Impedance matching transformer question

1. Dec 11, 2008

ch5497

1. It is required to pass a current of between 6.0A and 6.5A through an impedance of (1.6 + 1.2i) ohms. With only a 230V supply available, it is proposed to use a transformer for impedance matching. A transformer is available with a turns ratio of 16:1. A laboratory test showed that with the secondary winding short-circuited, the input to the primary winding was 1A and 102.4W for an excitation voltage of 128V.

Determine whether the transformer would be suitable for this application

2. None specified

3. So I've got the following so far;

P = I2R
102.4W = 12R
R = 102.4 ohms

V = IZ
128V = 1 . Z
Z = 128 ohms

X2= Z2-R2
X2= 1282-102.42
X = 384/5 = 76.8 ohms

Now, do I need to refer this impedance over to the secondary by multiplying by the turns ratio squared, and then add on the impedance given in the question? I could then find the current being drawn from the 230V and see if it's in the range required? I've done this, and gotten an answer, but without knowing if my method is correct, I don't know whether my decision on whether the transformer is suitable or not is accurate.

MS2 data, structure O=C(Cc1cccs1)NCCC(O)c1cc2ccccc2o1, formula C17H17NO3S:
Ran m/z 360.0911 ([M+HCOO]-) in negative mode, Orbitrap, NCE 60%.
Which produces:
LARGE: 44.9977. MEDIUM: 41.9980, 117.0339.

2. Jan 18, 2009

skeptic2

No, you already know the impedance at the secondary, it's a short, remember? You should take the short off the secondary and put the 1.6 + 1.2i ohm impedance on the secondary instead. What impedance would you then see at the primary? Don't forget that with a short on the secondary you still have some impedance at the primary. That has to be added in.

There are two things you need to find.
1. You have to be sure the transformer can supply all the current that load requires and
2. if it can, is the load current in the range of 6 to 6.5 amps?

To find the first you have to transform the load impedance back to the primary to see how much current the primary will draw and then convert that into current available at the secondary.

To find the second calculate how much voltage there is at the secondary if the primary is connected to 230 V and calculate the current flowing through the load. If it is less than the available current, is it in the range of 6 to 6.5 amps?